Daylight Savings 2024: Time to spring forward!

by Adriana Lozada 

Even though it it’s still snowing in this part of the world, spring is just around the corner. Longer days also mean Daylight Savings Time changes, and that can certainly wreak havoc with your child’s sleeping patterns. Here’s some ways you can prepare and minimize the effects.

This coming Sunday, March 10th, you will wake up having to turn your clocks forward one hour.

Newborns and younger babies who don’t have a well-established biological clock probably won’t be affected by the time change, but older babies, toddler, and children are more likely to be thrown off by the drastic switch.

Early riser? You’re in luck!

If you have a particularly early riser, take advantage of this clock change! When the clock springs forward, the usual 6 a.m. will be 7 a.m. Let them sleep “in”, and make their bedtime one hour later according to the clock. So if your child had a bedtime of 6 p.m., then switch it with the clock to 7 p.m. Biologically, they won’t know the difference, but according to the clock they will no longer be waking so early. Win-win.

Here are 4 ways you can help your child (or children) adjust to the time change:

Infographic showing how to adjust nap and bedtimes by 15 minutes starting on March 7th, to help adapt your sleep to the time change

1. Starting before Daylight Savings begins

Starting three days before DST starts, move your child’s bedtime up about 15 minutes. If you have a daily routine in place, adjust your wake-up time and nap times that day as well. Continue to shift everything 15 minutes earlier every day, until you’ve adjusted it by 60 minutes. This way, you will have shifted your baby’s schedule to one hour earlier by the time you have to move your clock forward one hour. Voilà! You’ll be back in sync when the time changes.

If you feel your child is more sensitive and will need more days to adjust, you can work in 10-minute increments starting five days before. If you feel your child will adjust more easily, then do 20-minute increments, starting two days before.
For example, if your child has a 7 p.m. bedtime, and you want to adjust in 15-minute increments, do the following:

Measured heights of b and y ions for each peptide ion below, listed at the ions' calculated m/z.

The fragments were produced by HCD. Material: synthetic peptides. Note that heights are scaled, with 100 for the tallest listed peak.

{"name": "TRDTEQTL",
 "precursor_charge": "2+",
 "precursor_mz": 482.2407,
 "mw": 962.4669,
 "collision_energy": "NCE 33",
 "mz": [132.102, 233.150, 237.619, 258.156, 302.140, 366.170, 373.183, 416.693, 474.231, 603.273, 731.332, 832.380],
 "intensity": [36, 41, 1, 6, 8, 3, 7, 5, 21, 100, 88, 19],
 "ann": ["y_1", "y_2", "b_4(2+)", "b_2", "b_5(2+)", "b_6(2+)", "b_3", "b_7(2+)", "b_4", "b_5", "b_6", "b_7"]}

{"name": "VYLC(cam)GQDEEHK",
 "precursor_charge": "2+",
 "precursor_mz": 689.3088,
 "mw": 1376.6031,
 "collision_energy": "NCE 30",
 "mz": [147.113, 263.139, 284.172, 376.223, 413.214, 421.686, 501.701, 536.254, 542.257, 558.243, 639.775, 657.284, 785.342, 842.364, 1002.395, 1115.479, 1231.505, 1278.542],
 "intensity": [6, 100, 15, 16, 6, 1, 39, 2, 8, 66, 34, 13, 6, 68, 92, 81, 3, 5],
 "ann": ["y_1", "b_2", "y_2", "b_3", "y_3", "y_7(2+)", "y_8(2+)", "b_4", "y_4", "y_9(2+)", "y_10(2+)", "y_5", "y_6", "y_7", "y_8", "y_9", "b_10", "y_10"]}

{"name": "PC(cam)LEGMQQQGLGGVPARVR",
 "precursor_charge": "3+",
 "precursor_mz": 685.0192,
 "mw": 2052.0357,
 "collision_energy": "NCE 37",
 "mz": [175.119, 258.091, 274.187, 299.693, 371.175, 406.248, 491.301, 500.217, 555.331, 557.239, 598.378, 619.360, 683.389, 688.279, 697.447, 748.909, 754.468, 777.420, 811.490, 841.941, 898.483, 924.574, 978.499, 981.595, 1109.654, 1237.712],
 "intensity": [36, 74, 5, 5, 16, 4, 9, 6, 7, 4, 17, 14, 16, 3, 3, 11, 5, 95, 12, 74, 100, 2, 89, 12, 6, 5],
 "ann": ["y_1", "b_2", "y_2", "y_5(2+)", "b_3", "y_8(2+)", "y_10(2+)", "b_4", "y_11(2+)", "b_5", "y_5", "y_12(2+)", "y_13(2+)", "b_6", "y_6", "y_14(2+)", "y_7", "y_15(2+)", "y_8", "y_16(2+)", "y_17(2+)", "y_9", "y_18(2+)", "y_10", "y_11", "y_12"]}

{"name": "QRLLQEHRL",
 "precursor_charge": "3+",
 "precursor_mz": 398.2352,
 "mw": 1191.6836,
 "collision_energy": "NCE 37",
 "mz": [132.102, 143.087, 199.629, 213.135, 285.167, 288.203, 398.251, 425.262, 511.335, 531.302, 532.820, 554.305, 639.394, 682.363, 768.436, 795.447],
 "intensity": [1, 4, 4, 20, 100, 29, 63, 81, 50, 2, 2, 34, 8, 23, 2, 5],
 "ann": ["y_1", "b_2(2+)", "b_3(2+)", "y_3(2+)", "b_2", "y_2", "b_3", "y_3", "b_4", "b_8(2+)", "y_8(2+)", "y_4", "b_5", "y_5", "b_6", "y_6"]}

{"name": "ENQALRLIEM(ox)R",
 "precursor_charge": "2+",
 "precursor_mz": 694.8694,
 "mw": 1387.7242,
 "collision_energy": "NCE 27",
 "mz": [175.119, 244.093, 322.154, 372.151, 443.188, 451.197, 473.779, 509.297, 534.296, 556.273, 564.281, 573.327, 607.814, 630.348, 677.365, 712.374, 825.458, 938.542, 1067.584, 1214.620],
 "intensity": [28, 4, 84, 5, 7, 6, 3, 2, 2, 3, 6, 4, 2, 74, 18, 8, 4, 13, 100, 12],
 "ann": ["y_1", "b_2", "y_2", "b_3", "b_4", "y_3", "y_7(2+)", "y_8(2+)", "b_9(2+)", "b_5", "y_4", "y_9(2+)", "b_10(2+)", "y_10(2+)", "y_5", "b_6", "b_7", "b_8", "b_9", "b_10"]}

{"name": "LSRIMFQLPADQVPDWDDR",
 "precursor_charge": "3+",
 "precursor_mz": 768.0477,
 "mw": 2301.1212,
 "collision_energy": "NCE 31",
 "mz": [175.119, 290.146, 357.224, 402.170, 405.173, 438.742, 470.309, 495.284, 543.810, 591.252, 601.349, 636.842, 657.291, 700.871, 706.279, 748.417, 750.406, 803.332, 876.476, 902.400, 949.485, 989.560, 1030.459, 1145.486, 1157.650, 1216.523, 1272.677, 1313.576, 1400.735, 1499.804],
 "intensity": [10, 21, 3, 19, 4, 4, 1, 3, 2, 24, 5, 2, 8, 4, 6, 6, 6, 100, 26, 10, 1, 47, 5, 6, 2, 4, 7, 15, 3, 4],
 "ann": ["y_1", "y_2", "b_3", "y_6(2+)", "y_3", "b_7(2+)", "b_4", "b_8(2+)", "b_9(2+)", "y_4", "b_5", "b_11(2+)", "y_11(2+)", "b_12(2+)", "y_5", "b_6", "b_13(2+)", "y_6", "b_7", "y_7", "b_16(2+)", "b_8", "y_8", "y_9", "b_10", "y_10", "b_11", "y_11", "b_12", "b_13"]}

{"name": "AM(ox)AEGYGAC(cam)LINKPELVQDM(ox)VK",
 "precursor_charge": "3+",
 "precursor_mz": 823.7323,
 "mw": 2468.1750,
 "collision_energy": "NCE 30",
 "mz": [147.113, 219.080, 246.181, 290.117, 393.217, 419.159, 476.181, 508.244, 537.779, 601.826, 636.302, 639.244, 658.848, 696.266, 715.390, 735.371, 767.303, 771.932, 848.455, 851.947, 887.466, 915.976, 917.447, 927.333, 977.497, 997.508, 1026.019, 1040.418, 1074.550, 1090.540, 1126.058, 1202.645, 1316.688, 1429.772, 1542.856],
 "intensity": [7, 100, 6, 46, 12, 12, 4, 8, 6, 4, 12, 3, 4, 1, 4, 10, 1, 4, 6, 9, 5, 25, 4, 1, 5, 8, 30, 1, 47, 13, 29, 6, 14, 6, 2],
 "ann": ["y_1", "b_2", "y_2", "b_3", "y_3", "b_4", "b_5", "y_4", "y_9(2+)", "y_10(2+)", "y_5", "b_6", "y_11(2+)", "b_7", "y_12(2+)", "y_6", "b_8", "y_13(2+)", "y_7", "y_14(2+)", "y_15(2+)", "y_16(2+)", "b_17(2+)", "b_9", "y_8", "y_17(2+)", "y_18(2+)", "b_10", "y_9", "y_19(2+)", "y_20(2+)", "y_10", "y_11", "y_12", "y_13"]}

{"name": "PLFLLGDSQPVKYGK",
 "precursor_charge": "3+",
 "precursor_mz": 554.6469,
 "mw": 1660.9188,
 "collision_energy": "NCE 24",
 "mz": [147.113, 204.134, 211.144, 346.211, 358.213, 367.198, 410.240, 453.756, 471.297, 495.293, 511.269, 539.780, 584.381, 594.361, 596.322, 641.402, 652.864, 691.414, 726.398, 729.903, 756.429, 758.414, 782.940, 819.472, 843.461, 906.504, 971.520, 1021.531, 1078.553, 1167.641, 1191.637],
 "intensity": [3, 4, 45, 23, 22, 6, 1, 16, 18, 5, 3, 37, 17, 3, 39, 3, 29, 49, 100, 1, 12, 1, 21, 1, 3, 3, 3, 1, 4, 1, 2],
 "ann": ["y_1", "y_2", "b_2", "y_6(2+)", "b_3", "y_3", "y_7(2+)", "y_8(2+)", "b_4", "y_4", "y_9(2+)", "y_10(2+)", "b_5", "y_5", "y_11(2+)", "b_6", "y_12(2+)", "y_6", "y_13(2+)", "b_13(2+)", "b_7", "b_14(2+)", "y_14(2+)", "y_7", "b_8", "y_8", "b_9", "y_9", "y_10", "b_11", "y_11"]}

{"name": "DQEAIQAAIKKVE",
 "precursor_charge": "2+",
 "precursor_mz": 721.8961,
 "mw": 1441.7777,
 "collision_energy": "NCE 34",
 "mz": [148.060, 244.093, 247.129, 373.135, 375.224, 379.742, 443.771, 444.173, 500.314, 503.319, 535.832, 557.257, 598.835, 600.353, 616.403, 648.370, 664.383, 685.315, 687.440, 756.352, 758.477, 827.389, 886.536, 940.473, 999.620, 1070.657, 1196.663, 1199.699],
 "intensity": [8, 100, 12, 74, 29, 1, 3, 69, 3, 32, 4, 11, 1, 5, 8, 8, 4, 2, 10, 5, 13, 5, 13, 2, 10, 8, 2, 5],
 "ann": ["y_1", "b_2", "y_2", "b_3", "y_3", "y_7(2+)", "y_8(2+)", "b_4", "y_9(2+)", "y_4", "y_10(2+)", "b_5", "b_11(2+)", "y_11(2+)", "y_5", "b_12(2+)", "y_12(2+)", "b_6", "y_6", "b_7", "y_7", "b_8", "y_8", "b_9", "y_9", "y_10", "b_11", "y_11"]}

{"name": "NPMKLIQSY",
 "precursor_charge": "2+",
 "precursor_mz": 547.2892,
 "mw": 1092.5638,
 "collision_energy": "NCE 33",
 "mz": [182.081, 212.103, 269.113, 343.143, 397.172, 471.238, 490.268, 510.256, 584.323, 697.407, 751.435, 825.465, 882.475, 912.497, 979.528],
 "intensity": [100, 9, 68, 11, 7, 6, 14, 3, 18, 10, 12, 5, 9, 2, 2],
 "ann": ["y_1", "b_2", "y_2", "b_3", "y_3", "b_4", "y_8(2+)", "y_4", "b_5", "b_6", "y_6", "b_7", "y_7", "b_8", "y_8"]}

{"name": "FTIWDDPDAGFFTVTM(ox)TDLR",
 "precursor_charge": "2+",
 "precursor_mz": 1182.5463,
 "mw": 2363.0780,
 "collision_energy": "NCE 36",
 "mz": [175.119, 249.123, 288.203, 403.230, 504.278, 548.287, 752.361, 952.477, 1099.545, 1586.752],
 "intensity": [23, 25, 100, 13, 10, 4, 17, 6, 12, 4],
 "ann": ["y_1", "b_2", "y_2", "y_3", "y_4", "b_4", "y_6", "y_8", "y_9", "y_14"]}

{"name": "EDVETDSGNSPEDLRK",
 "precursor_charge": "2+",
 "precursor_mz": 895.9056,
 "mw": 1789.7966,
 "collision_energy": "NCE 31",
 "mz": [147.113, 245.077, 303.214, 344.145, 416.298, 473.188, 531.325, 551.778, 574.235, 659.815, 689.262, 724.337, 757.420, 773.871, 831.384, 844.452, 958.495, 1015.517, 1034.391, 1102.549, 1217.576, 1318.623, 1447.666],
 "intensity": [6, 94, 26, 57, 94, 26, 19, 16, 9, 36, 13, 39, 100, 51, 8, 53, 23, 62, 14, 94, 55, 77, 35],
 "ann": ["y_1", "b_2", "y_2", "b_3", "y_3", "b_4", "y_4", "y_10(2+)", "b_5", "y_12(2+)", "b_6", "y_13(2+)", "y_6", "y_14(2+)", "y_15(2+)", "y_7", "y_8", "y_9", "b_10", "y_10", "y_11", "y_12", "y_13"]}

On Thursday, March 07th

  • Wake-up and nap times 15 min. earlier than usual
  • Bedtime of 6:45 p.m.

On Friday, March 08th

  • Wake-up and nap times 30 min. earlier than usual (15 min. earlier than the day before)
  • Bedtime of 6:30 p.m.

On Saturday, March 09th

  • Wake-up and nap times 45 min. earlier than usual (15 min. earlier than the day before)
  • Bedtime of 6:15 p.m.

On Sunday, March 10th

  • Follow the clock: you’re back on track! (if the time hadn’t changed, all your nap times and bedtime would be 60 minutes earlier than usual)

2. Making adjustments after Daylight Savings starts

If you’d rather make adjustments after DST has begun, you’ll probably find that your child will wake up one hour “later” on Sunday (based on the clock). From that moment on, shift your child’s nap and bedtimes to about 45 minutes later than their regular schedule. The next day, make it 30 minutes later, 15 minutes later on the third day, and “on time” for the final day. If you feel your child will need more time to adjust, you can adjust the timing in 10-minute increments, knowing that you won’t be “on time” for about a week. If you feel your child will adjust more easily, then do 20-minute increments, and you’ll be done in about 3 days. This method is a bit rougher than the previous one, because the first time interval is a much longer leap and you’ll be waking up about an hour later on Sunday.

For example, if your child has a 7 p.m. bedtime, and you want to adjust in 15-minute increments, do the following:

On Sunday, March 10th

  • Your child will wake up about one hour later than usual
  • Offer naps 45 min. later than usual
  • Bedtime of 7:45 p.m.

On Monday, March 11th

  • Your child will wake up about 45 min. later than usual
  • Offer naps 30 min. later than usual
  • Bedtime of 7:30 p.m.

On Tuesday, March 12th

  • Your child will wake up about 30 min. later than usual
  • Offer naps 15 min. later than usual
  • Bedtime of 7:15 p.m.

On Wednesday, March 13th

  • Your child will wake up about 15 min. later than usual
  • Go back to your usual nap times
  • Bedtime of 7 p.m.: you’re back on track!

3. Immediate transition – a.k.a. Cold Turkey

This approach involves following your child’s schedule based on the clock. Following the clock change, you switch your child “cold turkey” to the new time. This is a bit harder on everyone, and works best for children that are very adaptable to changes and are not hugely affected by being overtired. For a few days your child may be a mess, so be mindful that you may need to adjust nap times and bedtimes a bit anyway until your baby settles into the new routine.

4. Who needs clocks? – a.k.a. Do Nothing

Of course, there’s always the option of just rolling with the change. If your newborn doesn’t have a strong circadian rhythm (their body can’t yet tell between night and day), or your child doesn’t have a regular bedtime or consistent timing for naps, then your life won’t be much affected by the time change. Continue as you were! Curious to read more about this mindset? Listen to our episode Can You Let Your Baby Sleep Whenever They Want? with Dr. Pamela Douglas of Possums & Co.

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